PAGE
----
The remaining assets of MG Rover were bought by China’s Nanjing Automobile on Friday, its £50-60m bid fending off both the Shanghai Automotive (SAIC) team led by ex-Maserat and Ford man Martin Leach and the David James-led Project Kimber bid. However, Nanjing may face a legal battle with SAIC, which bought the intellectual property rights to the Rover 25 and 75 and the K Series engine for £67m last year.
SAIC believes that since the MG ZR and ZT versions that Nanjing want to make are 90 percent the same, they could have a basis on which to fight a legal case. But Pricewaterhouse Coopers and Nanjing claim that SAIC only bought the rights to the Rover versions. Tony Lomas, of administrators PWC, said the Nanjing bid, ‘was significantly higher than the other offer, and it was also unconditional. SAIC had attached a number of conditions, and in the end, that is what drove the administrator to choose Nanjing.’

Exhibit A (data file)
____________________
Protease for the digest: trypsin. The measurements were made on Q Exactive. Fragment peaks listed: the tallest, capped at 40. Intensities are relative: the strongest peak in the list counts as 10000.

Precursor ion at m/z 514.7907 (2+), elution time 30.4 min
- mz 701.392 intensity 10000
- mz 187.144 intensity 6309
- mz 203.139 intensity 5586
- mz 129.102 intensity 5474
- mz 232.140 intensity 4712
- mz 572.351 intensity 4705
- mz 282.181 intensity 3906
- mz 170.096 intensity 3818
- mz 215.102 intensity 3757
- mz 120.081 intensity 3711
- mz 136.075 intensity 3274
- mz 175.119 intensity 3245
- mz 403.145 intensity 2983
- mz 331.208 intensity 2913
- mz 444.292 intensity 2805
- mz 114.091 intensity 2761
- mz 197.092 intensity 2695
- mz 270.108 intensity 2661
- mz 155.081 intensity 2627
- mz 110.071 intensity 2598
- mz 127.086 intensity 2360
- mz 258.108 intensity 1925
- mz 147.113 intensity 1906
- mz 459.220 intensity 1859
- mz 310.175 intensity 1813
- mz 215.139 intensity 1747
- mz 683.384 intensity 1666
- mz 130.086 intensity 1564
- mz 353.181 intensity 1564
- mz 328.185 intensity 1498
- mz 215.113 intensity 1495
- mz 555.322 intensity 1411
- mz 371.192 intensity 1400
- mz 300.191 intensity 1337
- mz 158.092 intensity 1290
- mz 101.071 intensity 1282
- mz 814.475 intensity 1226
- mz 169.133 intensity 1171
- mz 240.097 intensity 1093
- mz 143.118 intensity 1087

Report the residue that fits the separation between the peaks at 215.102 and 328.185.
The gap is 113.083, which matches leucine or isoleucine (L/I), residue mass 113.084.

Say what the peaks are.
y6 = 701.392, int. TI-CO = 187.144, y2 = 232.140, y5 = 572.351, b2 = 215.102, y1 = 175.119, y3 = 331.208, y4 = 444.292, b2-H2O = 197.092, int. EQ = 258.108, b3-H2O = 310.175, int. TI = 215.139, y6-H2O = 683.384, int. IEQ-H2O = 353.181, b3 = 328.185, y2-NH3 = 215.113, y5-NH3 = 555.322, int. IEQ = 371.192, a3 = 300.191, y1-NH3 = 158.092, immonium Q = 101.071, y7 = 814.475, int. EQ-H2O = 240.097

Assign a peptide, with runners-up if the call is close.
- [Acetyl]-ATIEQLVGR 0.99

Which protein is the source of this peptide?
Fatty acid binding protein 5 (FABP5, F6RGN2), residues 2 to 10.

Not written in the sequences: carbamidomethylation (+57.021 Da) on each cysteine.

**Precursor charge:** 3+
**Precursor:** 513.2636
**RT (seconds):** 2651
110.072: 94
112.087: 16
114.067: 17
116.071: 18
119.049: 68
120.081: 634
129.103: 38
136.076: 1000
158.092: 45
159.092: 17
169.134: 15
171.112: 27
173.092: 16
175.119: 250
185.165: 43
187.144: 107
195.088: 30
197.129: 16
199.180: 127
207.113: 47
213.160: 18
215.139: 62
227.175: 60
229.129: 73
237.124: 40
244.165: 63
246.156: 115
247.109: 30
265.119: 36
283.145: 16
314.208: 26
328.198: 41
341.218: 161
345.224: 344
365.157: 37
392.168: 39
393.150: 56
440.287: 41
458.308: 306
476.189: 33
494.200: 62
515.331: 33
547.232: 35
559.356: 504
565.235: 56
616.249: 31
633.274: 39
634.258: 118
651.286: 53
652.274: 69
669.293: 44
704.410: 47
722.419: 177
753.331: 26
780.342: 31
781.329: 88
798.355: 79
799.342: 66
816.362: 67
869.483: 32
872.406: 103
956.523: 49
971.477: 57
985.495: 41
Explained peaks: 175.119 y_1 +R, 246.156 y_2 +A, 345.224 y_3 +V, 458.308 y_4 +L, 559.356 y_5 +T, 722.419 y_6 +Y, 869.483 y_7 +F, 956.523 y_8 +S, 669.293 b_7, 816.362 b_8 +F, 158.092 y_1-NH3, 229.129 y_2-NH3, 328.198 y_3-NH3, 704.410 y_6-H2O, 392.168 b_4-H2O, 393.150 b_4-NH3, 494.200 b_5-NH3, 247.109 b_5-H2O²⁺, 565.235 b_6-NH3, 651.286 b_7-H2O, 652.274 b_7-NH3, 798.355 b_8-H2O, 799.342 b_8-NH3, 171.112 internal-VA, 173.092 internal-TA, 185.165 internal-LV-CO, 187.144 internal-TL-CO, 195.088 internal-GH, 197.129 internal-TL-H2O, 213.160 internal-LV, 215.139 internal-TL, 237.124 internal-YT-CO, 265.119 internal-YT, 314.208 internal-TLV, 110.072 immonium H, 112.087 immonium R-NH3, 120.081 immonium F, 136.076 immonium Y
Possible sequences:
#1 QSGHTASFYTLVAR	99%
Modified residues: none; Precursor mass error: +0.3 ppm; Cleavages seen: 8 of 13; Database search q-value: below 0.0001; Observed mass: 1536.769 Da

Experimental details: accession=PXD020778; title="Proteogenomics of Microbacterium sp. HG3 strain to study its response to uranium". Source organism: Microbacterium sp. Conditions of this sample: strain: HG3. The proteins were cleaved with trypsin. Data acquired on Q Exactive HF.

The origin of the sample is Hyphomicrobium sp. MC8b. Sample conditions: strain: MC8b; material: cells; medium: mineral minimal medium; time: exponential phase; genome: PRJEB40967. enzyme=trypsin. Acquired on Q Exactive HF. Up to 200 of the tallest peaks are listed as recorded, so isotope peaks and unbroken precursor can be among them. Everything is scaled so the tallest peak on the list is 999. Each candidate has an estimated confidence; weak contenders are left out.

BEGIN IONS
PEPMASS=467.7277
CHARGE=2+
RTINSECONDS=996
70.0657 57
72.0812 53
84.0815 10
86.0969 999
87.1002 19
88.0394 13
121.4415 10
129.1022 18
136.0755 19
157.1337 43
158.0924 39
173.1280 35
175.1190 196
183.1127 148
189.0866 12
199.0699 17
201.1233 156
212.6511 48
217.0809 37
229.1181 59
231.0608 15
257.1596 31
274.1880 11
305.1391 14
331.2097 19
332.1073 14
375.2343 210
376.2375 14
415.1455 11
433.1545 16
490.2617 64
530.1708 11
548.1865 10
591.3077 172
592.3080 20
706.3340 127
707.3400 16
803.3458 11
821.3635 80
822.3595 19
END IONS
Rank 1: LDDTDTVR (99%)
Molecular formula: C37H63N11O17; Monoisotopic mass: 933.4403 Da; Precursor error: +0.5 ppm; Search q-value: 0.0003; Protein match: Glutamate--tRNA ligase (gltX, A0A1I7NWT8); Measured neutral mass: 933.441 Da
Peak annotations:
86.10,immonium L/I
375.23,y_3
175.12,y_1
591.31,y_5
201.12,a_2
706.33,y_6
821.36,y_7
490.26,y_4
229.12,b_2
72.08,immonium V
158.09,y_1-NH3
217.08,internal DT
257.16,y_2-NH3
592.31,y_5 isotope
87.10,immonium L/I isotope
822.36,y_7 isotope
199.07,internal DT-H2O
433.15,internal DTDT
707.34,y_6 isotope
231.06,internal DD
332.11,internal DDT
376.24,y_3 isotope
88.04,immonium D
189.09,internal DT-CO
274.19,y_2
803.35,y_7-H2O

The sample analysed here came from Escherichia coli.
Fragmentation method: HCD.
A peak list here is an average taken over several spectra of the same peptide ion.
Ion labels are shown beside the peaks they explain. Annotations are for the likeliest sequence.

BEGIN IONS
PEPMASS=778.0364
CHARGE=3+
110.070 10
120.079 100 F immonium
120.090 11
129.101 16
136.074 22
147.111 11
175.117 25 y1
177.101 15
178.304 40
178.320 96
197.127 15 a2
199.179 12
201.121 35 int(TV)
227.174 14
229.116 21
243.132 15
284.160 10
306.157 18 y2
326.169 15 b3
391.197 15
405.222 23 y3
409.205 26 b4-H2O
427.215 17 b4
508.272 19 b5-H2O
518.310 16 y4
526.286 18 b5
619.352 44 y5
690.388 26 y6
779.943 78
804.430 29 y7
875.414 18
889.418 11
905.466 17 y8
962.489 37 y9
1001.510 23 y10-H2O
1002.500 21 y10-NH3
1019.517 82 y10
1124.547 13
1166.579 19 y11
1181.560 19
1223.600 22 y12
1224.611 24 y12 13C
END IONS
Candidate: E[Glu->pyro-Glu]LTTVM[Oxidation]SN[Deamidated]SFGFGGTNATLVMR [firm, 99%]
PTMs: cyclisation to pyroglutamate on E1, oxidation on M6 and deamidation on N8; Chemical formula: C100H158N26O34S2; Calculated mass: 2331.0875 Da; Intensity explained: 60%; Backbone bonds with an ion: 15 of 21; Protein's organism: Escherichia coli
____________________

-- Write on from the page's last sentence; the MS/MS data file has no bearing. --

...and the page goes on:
Meanwhile corporate trouble-shooter David James plans to submit a bid today despite the sale to Nanjing last Friday. James believes his bid is ‘substantially bigger’ than the Nanjing offer.
Nanjing plans to hire 1000-2000 people at Longbridge to assemble both the MG TF and the MG ZT, the MG ZR/Rover 25 line being shipped to China for assembly there. The MG ZT would also be built in China, along with the K Series. It plans to establish an R and D centre at Longbridge to develop new cars for the company, and is planning to use the Austin marque, killed in 1986, for use on some models in China. In Europe, the emphasis will be on MG, the Rover name dying. Nanjing is China’s oldest car maker, having been founded in 1947, but it is far smaller than SAIC, making 27,000 cars last year to Shanghai’s 879,000.